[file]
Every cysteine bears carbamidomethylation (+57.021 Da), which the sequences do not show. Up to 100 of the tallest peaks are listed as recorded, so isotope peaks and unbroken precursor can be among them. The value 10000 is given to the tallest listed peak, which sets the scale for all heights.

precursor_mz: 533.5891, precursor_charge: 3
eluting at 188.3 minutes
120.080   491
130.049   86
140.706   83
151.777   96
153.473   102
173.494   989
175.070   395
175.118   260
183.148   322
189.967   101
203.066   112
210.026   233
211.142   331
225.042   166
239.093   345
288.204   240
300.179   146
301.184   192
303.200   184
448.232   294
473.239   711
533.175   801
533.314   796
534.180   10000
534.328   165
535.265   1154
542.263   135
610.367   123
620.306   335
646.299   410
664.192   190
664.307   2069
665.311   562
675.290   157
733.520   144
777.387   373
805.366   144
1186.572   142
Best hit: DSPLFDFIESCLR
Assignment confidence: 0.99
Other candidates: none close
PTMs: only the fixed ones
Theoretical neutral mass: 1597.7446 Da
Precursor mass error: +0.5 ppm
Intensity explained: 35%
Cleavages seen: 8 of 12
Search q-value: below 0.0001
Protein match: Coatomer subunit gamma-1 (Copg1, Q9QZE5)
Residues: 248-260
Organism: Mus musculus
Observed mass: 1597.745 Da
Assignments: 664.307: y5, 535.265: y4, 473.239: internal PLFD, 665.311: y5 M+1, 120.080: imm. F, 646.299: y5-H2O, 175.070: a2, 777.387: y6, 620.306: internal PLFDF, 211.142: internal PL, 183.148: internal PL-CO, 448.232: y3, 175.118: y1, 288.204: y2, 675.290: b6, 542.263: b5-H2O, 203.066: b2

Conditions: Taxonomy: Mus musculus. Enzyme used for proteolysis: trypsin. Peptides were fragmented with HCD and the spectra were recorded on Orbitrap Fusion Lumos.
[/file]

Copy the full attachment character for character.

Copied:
Every cysteine bears carbamidomethylation (+57.021 Da), which the sequences do not show. Up to 100 of the tallest peaks are listed as recorded, so isotope peaks and unbroken precursor can be among them. The value 10000 is given to the tallest listed peak, which sets the scale for all heights.

precursor_mz: 533.5891, precursor_charge: 3
eluting at 188.3 minutes
120.080   491
130.049   86
140.706   83
151.777   96
153.473   102
173.494   989
175.070   395
175.118   260
183.148   322
189.967   101
203.066   112
210.026   233
211.142   331
225.042   166
239.093   345
288.204   240
300.179   146
301.184   192
303.200   184
448.232   294
473.239   711
533.175   801
533.314   796
534.180   10000
534.328   165
535.265   1154
542.263   135
610.367   123
620.306   335
646.299   410
664.192   190
664.307   2069
665.311   562
675.290   157
733.520   144
777.387   373
805.366   144
1186.572   142
Best hit: DSPLFDFIESCLR
Assignment confidence: 0.99
Other candidates: none close
PTMs: only the fixed ones
Theoretical neutral mass: 1597.7446 Da
Precursor mass error: +0.5 ppm
Intensity explained: 35%
Cleavages seen: 8 of 12
Search q-value: below 0.0001
Protein match: Coatomer subunit gamma-1 (Copg1, Q9QZE5)
Residues: 248-260
Organism: Mus musculus
Observed mass: 1597.745 Da
Assignments: 664.307: y5, 535.265: y4, 473.239: internal PLFD, 665.311: y5 M+1, 120.080: imm. F, 646.299: y5-H2O, 175.070: a2, 777.387: y6, 620.306: internal PLFDF, 211.142: internal PL, 183.148: internal PL-CO, 448.232: y3, 175.118: y1, 288.204: y2, 675.290: b6, 542.263: b5-H2O, 203.066: b2

Conditions: Taxonomy: Mus musculus. Enzyme used for proteolysis: trypsin. Peptides were fragmented with HCD and the spectra were recorded on Orbitrap Fusion Lumos.